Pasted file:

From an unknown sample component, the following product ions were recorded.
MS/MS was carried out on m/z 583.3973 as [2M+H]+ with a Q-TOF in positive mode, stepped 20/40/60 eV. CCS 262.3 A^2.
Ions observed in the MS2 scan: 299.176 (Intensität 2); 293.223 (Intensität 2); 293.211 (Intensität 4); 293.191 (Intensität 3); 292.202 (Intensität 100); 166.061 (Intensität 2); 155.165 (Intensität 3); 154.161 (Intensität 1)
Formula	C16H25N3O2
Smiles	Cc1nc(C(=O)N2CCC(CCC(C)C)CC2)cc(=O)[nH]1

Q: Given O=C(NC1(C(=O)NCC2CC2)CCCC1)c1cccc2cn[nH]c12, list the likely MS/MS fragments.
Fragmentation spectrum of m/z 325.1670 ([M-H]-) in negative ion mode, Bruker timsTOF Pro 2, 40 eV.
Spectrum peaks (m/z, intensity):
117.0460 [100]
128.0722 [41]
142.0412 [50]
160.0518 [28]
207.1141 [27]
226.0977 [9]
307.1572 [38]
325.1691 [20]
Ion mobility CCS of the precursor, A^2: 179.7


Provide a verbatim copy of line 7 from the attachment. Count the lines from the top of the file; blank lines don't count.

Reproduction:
Fragmentation spectrum of m/z 325.1670 ([M-H]-) in negative ion mode, Bruker timsTOF Pro 2, 40 eV.